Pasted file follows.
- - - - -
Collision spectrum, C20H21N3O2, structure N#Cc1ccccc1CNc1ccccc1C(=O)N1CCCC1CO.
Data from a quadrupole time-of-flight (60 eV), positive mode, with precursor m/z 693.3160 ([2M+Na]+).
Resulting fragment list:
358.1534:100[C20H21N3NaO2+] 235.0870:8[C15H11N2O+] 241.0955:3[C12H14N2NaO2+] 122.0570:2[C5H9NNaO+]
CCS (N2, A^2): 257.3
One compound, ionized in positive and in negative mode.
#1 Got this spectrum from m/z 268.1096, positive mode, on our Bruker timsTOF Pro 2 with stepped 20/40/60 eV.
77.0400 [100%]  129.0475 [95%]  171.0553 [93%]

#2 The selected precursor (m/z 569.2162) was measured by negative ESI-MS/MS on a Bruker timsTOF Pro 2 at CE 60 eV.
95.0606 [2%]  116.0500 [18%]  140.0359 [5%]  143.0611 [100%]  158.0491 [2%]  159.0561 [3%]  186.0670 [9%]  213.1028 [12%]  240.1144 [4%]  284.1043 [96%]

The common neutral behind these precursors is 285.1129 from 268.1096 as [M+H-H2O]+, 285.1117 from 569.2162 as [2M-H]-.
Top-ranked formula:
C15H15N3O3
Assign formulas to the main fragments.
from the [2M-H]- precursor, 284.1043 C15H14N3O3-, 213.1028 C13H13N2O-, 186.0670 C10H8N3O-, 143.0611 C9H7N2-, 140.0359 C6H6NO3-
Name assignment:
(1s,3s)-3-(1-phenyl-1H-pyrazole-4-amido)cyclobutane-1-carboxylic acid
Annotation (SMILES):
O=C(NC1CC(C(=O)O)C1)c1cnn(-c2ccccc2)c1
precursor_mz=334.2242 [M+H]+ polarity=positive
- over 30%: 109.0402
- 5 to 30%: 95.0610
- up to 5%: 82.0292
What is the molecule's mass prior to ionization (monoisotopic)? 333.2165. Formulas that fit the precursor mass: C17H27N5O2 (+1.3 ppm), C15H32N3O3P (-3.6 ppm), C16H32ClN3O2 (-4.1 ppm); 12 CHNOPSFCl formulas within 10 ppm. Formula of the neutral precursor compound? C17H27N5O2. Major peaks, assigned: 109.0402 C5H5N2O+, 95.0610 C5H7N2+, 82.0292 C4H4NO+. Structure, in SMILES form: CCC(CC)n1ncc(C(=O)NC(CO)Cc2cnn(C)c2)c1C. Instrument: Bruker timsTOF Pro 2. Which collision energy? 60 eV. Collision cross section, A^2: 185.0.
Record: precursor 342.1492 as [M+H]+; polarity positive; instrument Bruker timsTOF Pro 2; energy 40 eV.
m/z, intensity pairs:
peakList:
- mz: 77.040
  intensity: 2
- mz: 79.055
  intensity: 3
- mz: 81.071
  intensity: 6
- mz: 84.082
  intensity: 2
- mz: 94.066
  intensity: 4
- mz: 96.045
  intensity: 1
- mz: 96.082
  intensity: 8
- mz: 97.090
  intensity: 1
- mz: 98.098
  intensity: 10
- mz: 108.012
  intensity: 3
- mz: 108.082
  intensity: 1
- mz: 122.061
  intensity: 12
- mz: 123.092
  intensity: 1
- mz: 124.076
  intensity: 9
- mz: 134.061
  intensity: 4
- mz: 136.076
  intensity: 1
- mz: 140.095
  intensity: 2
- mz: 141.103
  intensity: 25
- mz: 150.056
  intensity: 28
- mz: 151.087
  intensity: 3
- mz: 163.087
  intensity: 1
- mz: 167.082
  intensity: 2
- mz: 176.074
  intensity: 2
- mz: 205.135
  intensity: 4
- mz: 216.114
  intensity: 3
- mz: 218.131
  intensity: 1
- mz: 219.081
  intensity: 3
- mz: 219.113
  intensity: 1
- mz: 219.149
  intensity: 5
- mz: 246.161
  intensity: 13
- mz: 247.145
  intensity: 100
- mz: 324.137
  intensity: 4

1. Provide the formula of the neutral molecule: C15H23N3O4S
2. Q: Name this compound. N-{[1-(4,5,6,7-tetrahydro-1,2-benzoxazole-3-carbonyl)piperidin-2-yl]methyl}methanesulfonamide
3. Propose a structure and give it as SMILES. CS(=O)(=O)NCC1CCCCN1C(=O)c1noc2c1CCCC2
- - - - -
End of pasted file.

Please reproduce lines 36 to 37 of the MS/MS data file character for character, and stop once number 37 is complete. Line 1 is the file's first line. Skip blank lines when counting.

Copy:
- mz: 94.066
  intensity: 4